Having lived in both the United States for most of my life, as well as Europe for almost 15 years now, I have been blessed with experiencing to some degree how service dog laws are similar, and how they differ, in different countries. The bulk of my experience is in Spain, where we reside, and I’ll be delving into that a bit today.
First, a little bit about us. I’m Dana, and I have epilepsy, Hashimoto’s Disease, and life-threatening food allergies. My first assistance dog, Karma, was a Mastiff imported from a breeder in Canada. Karma was one of the first assistance dogs to be certified here in Spain when the laws were finally expanded in 2007 to offer assistance dogs the same legal classification afforded previously only to guide dogs. Karma retired in 2012 and, sadly, passed away in 2014.
Her successor, Journey, is a Bernese Mountain Dog, and was dual certified in 2013 as both a medical response and mobility dog. Thankfully, my condition has drastically improved and we no longer need to work as a mobility team for the most part, so he gets to focus on his primary task of looking out for my medical issues.
How are things different in Spain?
For starters, for the most part our dogs are called “assistance dogs” rather than service dogs, as in most of Europe, “service dog” refers to dogs in military or police service. I find that I prefer the term assistance dog as well, because it more accurately describes our partnership. It denotes that my dog assists me, rather than serves me and shows that we are a team.
The second major difference here is that assistance dogs must be certified and there are steps outlined that we must follow. For the most part, you won’t see very many owner-trained dogs here. The vast majority are program dogs; more often than not, guide dogs either trained by ONCE (the Spanish Association for the Blind) or by an American Guide Dog program. Recent surveys have shown that over 70% of Spaniards prefer to mitigate their disabilities with typical medical equipment such as walkers, canes, wheelchairs or human assistants, rather than have to care for, feed, and train a dog to help them.
Owner-trained dogs are somewhat of a novelty here, primarily because there are only two programs here that will aid a person with disability in evaluating and training their own dog to assist them, and guide them through the certification process. Luckily, I happen to live fairly close to one, so I have access to such a program, but countless others live in rural areas, or many hours away from one of these programs, and as such are forced to wait for a program dog.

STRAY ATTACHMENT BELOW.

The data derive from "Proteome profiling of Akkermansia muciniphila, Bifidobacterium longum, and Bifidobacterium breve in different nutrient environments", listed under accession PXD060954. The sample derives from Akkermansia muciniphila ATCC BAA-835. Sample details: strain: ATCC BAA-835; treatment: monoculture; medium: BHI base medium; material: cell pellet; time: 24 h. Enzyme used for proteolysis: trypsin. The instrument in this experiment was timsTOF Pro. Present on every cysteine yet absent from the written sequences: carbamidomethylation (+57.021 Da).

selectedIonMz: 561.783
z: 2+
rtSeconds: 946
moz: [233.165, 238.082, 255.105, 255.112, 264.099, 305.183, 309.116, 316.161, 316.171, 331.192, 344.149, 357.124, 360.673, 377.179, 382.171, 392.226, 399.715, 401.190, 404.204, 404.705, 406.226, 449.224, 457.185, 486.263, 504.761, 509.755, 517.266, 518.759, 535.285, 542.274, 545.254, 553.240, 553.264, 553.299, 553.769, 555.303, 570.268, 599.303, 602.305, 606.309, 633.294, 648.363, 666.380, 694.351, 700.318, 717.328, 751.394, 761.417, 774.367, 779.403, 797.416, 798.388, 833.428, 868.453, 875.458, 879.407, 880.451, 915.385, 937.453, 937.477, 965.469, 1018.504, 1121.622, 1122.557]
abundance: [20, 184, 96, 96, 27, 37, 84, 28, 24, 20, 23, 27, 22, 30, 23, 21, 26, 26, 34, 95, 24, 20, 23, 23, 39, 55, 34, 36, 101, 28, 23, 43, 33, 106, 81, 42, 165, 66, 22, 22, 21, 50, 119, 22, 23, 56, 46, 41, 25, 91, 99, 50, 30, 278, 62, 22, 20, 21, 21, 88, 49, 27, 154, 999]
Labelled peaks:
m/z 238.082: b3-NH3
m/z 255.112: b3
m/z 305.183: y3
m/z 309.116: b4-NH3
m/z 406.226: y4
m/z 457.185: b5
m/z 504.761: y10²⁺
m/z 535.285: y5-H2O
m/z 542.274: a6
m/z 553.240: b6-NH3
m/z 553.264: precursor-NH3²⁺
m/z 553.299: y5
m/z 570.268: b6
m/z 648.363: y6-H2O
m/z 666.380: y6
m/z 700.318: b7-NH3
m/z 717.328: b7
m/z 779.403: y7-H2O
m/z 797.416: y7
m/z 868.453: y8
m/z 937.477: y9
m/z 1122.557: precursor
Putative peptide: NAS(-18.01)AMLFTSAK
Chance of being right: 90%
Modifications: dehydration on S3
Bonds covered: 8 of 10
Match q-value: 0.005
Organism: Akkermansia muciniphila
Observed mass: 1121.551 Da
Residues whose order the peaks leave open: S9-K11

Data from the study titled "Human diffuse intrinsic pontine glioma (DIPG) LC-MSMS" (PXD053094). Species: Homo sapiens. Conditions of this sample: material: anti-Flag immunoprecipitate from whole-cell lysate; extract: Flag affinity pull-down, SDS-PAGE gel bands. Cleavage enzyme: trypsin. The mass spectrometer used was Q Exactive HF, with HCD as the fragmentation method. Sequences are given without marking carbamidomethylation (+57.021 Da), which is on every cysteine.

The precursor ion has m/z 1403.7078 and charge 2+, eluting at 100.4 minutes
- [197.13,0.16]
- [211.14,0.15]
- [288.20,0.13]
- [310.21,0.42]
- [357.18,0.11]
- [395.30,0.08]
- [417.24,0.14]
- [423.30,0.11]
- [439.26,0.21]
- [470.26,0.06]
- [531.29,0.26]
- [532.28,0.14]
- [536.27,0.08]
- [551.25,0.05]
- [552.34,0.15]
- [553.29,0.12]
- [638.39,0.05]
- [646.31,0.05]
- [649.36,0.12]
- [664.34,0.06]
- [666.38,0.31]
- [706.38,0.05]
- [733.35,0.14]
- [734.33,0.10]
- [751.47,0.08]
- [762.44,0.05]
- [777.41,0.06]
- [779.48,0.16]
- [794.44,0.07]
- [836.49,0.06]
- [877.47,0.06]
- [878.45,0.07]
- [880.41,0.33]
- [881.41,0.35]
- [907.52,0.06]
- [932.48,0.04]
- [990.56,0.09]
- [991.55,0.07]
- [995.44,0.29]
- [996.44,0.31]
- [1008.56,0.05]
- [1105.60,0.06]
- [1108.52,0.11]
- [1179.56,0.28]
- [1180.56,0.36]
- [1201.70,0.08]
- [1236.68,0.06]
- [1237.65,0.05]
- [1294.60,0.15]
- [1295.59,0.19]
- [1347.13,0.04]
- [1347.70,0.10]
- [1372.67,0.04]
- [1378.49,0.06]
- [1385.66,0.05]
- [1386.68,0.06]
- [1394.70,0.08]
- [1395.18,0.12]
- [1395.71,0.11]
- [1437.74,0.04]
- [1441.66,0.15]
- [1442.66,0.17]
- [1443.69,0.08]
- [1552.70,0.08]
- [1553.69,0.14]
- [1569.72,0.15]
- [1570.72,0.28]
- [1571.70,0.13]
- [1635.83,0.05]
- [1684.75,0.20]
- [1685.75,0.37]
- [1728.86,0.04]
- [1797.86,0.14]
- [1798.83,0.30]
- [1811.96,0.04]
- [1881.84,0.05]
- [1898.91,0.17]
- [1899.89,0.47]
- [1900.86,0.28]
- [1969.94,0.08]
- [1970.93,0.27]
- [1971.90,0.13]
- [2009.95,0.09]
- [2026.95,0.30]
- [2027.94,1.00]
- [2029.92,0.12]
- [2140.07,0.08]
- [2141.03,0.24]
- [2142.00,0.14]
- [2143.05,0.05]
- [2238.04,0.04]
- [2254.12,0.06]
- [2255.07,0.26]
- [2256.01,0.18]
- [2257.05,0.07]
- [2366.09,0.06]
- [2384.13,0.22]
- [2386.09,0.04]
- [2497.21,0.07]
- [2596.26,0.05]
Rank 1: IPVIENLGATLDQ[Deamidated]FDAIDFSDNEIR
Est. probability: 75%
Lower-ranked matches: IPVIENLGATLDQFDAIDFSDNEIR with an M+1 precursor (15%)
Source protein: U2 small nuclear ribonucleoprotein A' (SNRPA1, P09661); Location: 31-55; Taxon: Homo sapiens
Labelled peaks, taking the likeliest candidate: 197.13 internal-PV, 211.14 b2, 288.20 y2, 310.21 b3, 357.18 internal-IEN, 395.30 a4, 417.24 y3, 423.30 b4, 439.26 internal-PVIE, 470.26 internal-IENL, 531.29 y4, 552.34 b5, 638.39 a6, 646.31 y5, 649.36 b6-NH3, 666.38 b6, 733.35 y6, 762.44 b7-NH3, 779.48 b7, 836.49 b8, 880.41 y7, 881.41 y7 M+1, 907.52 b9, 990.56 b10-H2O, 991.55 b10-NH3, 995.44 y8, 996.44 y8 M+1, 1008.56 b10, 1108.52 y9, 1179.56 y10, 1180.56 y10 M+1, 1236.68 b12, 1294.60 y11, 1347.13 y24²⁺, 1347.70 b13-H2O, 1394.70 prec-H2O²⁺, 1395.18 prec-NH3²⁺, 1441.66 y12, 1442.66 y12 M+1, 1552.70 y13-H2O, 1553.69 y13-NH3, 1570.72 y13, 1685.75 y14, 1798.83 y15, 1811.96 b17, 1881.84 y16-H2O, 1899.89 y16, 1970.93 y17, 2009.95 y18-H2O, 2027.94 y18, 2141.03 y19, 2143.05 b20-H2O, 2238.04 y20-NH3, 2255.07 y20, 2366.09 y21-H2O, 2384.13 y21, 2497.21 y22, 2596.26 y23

Journey was evaluated at five months and accepted into training. He did really well in early training, but at around 11 months or so, he hit a gnarly fear period and I was nearly ready to wash him out of training myself. I got frustrated with him because he wasn’t Karma, and didn’t learn at the same rate she did, or in the same manner she did, and it wasn’t as easy as it was the first time we did this. Thankfully, our trainer convinced me to hang in there until the end, and Journey turned out quite nicely!.
What about laws?
Spain is somewhat behind other countries in legislation regarding assistance dogs. Some areas only recognize guide dogs for the visually impaired, and others have extended access to assistance dogs for other disabilities as well, thanks to heavy lobbying. However, only four categories of assistance dogs are recognized, and each dog must be categorized during the certification process. Those are: guide dogs for the blind or visually impaired, signal dogs for the deaf and hard of hearing, alert dogs for those with diabetes or epilepsy, and mobility dogs for those persons who use wheelchairs, walkers or crutches and need assistance with things like opening doors, retrieving dropped objects, turning lights off and on, etc. Assistance dogs for psychiatric disabilities are not recognized in any part of Spain at this time.
Karma was certified as an alert dog, and Journey was certified as an alert and mobility dog.
What is the certification process like?
The actual certification process is the same for program or hybrid Owner Trained-Program dogs alike: first the dog is evaluated for suitability by an approved program trainer, and then training begins. Training consists of a minimum of 120 hours of obedience, on and off leash, privately and in groups, to ensure that the dog is exposed to as many different situations as possible. All training hours must be logged, and the trainer signs off on the logs before those are submitted for Stage Two.
Stage Two consists of a further 120 hours minimum of public access training, and can only commence once stage one is complete. In our case, for half of those hours we were shadowed by a trainer who followed us at a distance and took notes, and the other half we practiced on our own. Again, logs must be completed and the trainer signs off on that to begin the final stage of training, and possibly the most important of all: task training.
Stage Three is task training. Some trainers prefer to do that separately, after obedience and public access. Ours, since this was my second Owner Trained dog, chose to work on it simultaneously with public access. Again, 120 hours of training dedicated to tasks to mitigate our disabilities is completed, logged, and submitted with the other two logs for the final certification phase.